No One Really Gives A Shit About Local Author’s Cryptic Messages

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Buffalo, NY—When Stefon Diggs was a no show at the first day of mandatory mini camp Bills fans went nuts.
But rather than really explaining the reason for his absence the enigmatic receiver just put up this cryptic Instagram post:

I just be letting people cap. If them lies help you sleep better tell em big dawg . . .

The post only served to fuel further speculation. People were like who’s he letting cap? Who’s the big dawg getting all this sleep after they’ve been capping? Is it Josh Allen? Is it Sean McDermott? What does cap even mean?

Seeing the reaction and hoping to generate interest in his sagging career local author P.A.Kane took to his social media accounts to post some cryptic messages of his own. But like most of his digital musings no one seemed to give a shit. 

The 1.5 millionth ranked most popular Amazon author was disappointed by the lack of response since his cryptic messages employed proper sentence structure, punctuation and weren’t all that cryptic.

“I was listening to some tunes and the algorithm from my streaming service gifted me the soulful two minute Big Star gem: “I’m In Love With A Girl,” Kane said. “So I posted that simple beautiful line on my wall: I’m in love with a girl  . . . and nothing. No comments, no likes, no retweets—nothing. 

Kane was thinking that a statement such as I’m in love with a girl . . . would generate at least a few comments. Maybe something like: That’s so sweet- you’re married one million years a lot years and you’re still in love with your wife despite all the soul crushing nagging and her endless stories about birds nesting in your yard. Or maybe—What a wonderful thing for a man of your experience to find love again. Hope you have a good supply of those little blue pills—Softey.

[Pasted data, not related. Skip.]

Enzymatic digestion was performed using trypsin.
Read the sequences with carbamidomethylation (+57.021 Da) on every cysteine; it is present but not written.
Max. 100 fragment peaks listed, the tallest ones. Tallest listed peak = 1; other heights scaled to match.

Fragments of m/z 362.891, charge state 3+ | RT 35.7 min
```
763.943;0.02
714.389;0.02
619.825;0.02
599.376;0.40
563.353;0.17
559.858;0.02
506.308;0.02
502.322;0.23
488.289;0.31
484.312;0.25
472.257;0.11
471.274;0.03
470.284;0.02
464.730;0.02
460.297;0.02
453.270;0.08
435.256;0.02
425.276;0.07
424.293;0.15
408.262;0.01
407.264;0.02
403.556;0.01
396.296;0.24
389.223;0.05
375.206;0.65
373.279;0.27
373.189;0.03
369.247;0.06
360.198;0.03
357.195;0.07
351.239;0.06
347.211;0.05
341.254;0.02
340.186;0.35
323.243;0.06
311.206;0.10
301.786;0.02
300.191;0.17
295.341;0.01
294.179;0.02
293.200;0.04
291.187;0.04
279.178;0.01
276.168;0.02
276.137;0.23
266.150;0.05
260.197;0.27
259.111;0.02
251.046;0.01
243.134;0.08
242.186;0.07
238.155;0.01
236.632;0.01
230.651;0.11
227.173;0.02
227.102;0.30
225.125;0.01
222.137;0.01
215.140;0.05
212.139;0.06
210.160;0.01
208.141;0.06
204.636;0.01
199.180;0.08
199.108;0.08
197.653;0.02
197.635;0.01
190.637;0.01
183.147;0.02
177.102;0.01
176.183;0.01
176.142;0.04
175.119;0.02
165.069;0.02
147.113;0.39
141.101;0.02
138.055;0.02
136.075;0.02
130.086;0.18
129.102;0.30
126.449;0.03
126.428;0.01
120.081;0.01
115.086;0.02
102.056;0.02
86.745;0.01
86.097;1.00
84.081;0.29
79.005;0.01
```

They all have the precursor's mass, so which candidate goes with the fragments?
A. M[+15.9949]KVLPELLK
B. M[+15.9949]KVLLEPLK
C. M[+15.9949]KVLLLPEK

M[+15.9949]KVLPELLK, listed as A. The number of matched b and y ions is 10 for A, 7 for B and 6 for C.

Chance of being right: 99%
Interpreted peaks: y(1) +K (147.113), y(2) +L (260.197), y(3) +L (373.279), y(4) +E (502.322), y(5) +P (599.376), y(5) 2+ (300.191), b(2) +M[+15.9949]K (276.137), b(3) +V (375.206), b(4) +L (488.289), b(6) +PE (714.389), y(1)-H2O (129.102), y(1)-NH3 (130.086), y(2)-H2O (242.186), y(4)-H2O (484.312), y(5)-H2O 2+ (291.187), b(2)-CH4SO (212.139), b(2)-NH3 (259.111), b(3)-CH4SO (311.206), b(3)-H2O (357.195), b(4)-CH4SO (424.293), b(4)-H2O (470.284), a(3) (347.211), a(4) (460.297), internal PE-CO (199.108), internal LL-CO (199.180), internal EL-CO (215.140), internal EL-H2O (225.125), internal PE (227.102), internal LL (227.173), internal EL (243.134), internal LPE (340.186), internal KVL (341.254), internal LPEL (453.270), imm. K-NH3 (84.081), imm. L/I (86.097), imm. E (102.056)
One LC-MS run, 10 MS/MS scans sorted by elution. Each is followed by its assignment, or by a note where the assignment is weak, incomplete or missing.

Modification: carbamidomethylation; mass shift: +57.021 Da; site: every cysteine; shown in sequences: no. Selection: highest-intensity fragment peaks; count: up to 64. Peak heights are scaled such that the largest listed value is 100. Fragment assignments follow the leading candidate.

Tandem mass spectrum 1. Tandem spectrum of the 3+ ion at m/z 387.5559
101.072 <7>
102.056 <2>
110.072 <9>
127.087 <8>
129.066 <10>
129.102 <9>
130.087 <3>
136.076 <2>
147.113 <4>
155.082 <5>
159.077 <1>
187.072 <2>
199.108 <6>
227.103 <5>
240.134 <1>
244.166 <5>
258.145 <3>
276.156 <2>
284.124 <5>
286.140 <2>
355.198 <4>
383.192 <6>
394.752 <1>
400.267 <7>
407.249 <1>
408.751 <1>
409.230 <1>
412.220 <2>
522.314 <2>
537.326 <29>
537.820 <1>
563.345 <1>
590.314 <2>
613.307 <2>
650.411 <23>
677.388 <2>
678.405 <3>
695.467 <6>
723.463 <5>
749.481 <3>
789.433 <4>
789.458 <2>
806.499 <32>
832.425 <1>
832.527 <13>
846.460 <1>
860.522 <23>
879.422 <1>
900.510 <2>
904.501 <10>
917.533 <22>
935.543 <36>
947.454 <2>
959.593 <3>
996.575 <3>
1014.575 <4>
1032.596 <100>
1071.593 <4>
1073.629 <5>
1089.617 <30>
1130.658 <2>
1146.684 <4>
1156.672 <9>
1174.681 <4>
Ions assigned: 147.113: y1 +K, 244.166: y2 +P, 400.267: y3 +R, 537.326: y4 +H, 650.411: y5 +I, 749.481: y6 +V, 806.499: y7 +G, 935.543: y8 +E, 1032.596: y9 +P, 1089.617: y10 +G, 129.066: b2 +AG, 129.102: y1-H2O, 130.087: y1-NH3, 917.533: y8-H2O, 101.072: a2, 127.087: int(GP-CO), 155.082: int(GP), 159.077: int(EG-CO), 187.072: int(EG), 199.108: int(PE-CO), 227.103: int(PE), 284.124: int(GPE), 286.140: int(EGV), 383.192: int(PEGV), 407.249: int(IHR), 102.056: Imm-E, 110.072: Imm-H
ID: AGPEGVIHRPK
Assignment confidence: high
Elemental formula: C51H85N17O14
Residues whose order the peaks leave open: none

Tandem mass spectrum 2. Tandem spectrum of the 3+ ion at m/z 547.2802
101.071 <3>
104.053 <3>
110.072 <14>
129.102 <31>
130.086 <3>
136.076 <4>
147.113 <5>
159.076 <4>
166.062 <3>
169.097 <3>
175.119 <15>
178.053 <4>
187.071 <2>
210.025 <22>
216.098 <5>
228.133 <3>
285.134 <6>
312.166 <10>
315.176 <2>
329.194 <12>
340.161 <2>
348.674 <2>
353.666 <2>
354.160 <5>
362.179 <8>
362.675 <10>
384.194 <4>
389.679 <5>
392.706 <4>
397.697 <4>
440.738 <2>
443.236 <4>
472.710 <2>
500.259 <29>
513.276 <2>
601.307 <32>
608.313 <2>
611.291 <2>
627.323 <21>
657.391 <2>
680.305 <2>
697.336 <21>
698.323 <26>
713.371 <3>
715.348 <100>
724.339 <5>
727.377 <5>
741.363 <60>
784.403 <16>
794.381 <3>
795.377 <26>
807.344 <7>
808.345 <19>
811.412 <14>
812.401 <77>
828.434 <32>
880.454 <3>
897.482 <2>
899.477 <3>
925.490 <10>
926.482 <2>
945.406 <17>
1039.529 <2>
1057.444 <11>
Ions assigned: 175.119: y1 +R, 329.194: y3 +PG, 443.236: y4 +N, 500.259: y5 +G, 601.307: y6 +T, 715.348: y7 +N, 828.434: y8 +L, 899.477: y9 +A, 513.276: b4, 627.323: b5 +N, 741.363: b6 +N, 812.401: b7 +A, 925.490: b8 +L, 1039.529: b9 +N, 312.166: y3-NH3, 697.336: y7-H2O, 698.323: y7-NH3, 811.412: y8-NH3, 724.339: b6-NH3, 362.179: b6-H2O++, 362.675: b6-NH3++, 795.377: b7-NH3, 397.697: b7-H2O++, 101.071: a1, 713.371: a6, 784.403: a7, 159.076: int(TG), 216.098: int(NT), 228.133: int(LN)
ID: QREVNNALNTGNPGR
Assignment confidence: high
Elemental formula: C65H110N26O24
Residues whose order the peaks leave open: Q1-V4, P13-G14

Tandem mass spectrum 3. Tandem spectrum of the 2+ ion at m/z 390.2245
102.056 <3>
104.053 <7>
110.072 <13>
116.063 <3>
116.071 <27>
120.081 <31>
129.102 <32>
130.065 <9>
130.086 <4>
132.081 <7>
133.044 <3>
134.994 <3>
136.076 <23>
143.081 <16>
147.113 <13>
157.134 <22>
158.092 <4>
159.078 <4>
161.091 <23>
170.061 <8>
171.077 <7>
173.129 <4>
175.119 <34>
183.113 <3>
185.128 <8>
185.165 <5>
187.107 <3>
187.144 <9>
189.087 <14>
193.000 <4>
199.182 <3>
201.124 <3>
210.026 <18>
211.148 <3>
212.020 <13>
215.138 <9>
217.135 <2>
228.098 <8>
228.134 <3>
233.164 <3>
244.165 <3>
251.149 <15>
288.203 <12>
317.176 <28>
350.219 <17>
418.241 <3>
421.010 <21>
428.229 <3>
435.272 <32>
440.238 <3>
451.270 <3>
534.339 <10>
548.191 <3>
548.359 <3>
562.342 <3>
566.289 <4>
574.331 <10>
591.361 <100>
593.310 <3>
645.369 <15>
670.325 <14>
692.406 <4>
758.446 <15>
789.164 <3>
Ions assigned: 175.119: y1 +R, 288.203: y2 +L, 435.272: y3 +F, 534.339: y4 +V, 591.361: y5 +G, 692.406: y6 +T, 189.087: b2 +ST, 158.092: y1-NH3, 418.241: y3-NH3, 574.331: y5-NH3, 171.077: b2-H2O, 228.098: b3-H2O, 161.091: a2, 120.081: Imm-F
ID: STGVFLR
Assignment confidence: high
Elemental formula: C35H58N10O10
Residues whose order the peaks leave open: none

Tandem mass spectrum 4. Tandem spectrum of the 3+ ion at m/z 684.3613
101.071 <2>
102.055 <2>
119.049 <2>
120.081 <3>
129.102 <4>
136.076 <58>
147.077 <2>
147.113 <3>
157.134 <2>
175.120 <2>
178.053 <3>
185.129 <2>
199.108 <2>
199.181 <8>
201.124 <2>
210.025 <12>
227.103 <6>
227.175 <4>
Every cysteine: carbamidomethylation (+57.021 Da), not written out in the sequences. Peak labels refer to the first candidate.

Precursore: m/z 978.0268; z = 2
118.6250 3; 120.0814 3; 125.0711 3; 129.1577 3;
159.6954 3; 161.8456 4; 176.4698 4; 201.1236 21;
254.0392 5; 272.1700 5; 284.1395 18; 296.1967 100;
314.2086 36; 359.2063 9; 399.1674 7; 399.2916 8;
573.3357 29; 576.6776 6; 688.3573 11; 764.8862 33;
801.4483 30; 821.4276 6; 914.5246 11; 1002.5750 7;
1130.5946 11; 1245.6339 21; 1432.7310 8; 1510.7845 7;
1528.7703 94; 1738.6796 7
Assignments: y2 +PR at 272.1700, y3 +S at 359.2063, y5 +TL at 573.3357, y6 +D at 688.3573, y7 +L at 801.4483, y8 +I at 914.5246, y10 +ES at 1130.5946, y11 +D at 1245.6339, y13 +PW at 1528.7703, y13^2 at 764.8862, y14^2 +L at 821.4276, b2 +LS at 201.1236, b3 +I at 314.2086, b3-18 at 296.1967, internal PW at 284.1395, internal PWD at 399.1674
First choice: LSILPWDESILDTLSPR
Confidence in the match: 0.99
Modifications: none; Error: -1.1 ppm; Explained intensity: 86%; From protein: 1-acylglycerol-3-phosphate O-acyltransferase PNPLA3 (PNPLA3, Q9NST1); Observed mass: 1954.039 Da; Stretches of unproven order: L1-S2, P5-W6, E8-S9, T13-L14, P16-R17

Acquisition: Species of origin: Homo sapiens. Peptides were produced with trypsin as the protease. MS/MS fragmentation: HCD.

At the very least maybe some would have copy and pasted the line into a Google search and discovered the Big Star tune. And not the nu-contry abomination “In Love With A Girl,” by Gavin DeGraw, who might be the demon spawn of Tug McGraw and Ally McBeal.  

“But I wasn’t going to give up,” Kane said. “You don’t get to be the 1.5 millionth ranked author by taking a powder. So this time the cryptic message was even less cryptic and more mainstream, drawing from the classic Who song “Baba O’Riley”—It’s only teenage wasteland . . . and it got one measly comment.

The lack of response shook the local author and led him to momentarily question his life choices. He considered the never ending indifference with which the world received his art and mused that perhaps all the getting up early, all the obscure toiling, all the rejection was—was for nothing.

Then he dug deeper—to the deepest part of his being where he’s still handsome, where all the girls like him, where he could kick everybody’s ass and said to himself: Screw that. People are stupid. I’m the best fucking thing that hasn’t happened—yet. Everybody can suck it.

Kane has no further plans to post cryptic messages.